Oh, chess connoisseurs, you will love this new challenge!
The ThinkFun company (creator of Rush Hour) has come out with a new game called Solitaire Chess. It’s a one-person game using the pieces and moves of chess whereby you try to eliminate all but one of the pieces on your 4x4 board. Every move is an attack until you successfully find “the last man standing.” And is it ever addicting! Like Rush Hour, it features a “leveling” system so that each puzzle brings an incrementally more difficult challenge - and there’s a level for everyone, beginners and pros alike.
Another exciting twist is that the Solitaire Chess app debuts today in the Apple iTunes Store! The free version includes 40 challenges (10 at each level) and the pay version includes 400 challenges (100 at each level).
I ordered some of the hands-on version (60 challenges) that arrived recently and tested it out with my students over the past week.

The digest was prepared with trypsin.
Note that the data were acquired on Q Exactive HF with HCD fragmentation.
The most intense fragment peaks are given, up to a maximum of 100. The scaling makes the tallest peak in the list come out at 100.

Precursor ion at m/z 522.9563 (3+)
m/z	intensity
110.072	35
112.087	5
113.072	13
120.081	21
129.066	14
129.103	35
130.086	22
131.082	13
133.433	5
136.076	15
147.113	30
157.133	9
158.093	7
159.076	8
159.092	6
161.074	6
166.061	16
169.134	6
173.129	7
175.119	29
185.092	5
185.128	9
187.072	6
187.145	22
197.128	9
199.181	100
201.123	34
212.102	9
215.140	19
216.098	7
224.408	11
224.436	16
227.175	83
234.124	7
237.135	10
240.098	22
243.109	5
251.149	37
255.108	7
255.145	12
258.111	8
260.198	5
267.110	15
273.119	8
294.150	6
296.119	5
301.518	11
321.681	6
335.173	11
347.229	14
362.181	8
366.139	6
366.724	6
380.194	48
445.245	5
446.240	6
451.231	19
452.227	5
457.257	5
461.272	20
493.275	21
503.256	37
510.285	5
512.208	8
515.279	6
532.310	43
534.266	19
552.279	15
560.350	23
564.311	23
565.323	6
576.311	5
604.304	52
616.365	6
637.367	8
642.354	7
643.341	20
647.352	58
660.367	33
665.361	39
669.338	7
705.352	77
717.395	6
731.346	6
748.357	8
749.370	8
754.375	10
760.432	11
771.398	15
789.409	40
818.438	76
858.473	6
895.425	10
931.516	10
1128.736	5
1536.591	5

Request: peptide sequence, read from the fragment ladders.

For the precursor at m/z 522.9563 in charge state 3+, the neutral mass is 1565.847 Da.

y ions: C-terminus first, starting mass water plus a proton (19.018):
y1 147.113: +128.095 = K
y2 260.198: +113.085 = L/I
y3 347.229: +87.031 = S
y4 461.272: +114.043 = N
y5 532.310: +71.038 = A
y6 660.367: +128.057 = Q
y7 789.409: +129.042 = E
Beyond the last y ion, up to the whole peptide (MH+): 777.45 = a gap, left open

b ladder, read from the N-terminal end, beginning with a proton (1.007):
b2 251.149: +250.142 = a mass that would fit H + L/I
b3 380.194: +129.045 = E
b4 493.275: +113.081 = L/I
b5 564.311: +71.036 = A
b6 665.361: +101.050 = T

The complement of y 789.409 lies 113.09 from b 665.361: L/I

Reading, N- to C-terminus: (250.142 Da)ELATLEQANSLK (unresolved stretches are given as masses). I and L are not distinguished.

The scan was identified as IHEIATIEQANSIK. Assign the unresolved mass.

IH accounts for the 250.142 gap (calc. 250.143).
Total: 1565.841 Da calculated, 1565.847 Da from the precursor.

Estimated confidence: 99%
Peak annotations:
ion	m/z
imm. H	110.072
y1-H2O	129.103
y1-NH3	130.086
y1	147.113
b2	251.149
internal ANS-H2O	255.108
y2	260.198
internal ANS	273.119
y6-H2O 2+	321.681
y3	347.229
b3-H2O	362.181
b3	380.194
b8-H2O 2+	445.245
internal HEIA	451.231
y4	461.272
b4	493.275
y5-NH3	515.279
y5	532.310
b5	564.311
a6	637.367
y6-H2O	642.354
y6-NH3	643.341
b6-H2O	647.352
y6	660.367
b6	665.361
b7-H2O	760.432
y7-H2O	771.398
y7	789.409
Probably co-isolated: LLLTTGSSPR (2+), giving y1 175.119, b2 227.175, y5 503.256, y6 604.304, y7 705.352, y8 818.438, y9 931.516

What I’m finding is that Solitaire Chess is proving to be an excellent way to help these bright kids learn how to think something through before diving in. My gifted students are often so capable at challenges that they can typically dive in and figure it out as they go. But the nature of Solitaire Chess requires some pondering first in order to achieve a successful outcome. I don’t know that there’s a more fun way to help our brightest students learn to look before they leap!
A couple tips if you’re thinking of using Solitaire Chess with your students or children. I have a few students who don’t have as good a handle on chess as the other kids do, and they were the ones who liked the game the least. Unless one is well-versed in how the pieces move, it’s easy to make moves that one doesn’t realize aren’t actually legal. These few kids didn’t seem to grasp the fun and the “pondering” lesson like all the other kids did. Obviously the game could be used as a fun way to help the kids learn the chess moves, but after trying this with my students I’d say you might want to do that in a one-on-one or VERY small group setting where you can keep a closer eye on nearly all of the moves those learners are making. With the app, this isn’t a problem because the app won’t allow illegal moves. Additionally, if you hold your finger on a piece during the game, the app shows all the possible moves that that piece could make. So if you have the luxury of being at a school where all the kids have access to iPads, then this concern is addressed in the features of the app.